One potential pitfall for brands who are new to Bilibili is to assume that content approaches that worked on one platform will migrate seamlessly and be well-received by the Bilibili audience. Put simply, it won’t. The platform’s irreverent ethos and aesthetics are very distinctive from other social media services in China, and that’s the way the platform’s Gen Z users like it. Bilibili was the first social platform to become so inextricably linked with Gen Z, and any brand approaching the platform has to learn the rules of the game.
Dingding is just one example of the tone brands need to adopt to use Bilibili successfully. The app had seen its reviews dip during the COVID-19 lockdown, as frustrated students left a barrage of one-star ratings in protest at being forced to use Dingding for distance learning. In response, the Dingding team ran a tongue-in-cheek video using memes to appeal to Bilibili users for help. The campaign left an impression with Bilibili users who appreciated the humor. Many were moved to rate the app more positively, driving up Dingding’s rating in app stores. Best of all, these videos don’t need to have high production values – they just need to fit the Bilibili aesthetic.
Working with KOL Marketing on Bilibili is a great way for brands to tap in to the Gen Z audience effortlessly. KOLs who specialize in Bilibili are fluent in the slang, visuals and in-jokes that are all part of the platform’s appeal to its members, and the bonds of trust between Bilibili KOLs and their fans is famously “sticky.”
4. Text-video content connection; online-offline activity linkage
The barriers between different content formats are dissolving, and that change is particularly evident in Bilibili. Gen Zs are less format-agnostic than older generations, switching seamlessly between text and images, audio and video. All that matters is the quality of the content and making it accessible however you can.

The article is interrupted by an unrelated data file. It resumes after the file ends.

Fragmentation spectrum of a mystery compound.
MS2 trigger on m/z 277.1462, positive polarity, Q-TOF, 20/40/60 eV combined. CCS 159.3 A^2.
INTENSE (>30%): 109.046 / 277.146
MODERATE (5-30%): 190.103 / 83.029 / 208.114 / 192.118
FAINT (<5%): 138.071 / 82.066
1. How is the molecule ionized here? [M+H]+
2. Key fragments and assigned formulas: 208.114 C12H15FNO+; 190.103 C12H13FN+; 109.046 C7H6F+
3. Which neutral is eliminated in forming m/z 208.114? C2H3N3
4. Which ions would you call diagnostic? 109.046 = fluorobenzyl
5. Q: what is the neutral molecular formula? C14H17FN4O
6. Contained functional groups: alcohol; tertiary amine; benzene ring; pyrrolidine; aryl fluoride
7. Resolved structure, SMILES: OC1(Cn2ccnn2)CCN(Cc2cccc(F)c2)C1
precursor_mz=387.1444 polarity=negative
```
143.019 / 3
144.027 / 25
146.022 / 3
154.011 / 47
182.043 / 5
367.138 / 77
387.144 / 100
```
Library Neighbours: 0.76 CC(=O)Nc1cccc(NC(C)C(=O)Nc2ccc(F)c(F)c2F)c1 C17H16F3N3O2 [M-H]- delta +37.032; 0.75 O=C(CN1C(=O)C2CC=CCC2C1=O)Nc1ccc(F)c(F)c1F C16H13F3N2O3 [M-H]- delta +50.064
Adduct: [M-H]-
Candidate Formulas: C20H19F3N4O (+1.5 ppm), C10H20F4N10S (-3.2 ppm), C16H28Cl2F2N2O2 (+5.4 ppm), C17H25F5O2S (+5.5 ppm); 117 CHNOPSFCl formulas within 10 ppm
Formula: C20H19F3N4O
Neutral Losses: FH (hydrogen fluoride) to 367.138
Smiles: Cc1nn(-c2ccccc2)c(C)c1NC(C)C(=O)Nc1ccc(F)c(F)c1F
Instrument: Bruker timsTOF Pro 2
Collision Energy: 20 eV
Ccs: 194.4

We can point to at least two notable ways this is happening right now on Bilibili. First, text-to-video is becoming huge on the platform, as content creators are converting text articles into videos. The videos don’t have to be polished – indeed, some will be rather crude – as long as the aesthetic chimes with the kind of content Gen Zs on Bilibili respond to.
The COVID-19 pandemic has demonstrated the necessity and the potential of blending the online and offline worlds, especially when it comes to events. Bilibili gives brands the ability to host live streams in conjunction with offline events. This isn’t just a question of dramatically expanding the potential audience attending the event. Integrating online and offline components are mutually reinforcing, creating a compelling event experience that invites the curiosity of attendees and leaves a richer impression than either a purely offline or purely online event would.
5. KOL Marketing on Bilibili: Doubling down on anime
Anime remains one of Bilibili’s core selling points, and we can expect the company to make deeper commitments to its anime production through 2021 and beyond. In particular, Bilibili is making significant investments in domestically produced, “Made in China” anime.
Brands should take note of this development, for two reasons. The investment in anime is a fundamental reassertion that the genre is an intrinsic part of Bilibili’s DNA. It’s a signal to the platform’s Gen Z users that Bilibili isn’t going to stray from its roots, even as the company grows and becomes more successful at generating revenue. Secondly, China’s Gen Zs are hungry for domestic anime that they can be proud of, and if there’s going to be one platform that is synonymous with that content, it will be Bilibili. Anime can be a powerful medium for building relationships with young Chinese people, and in the age of virtual KOLs, smart marketers will find ways of establishing productive partnerships in the anime space.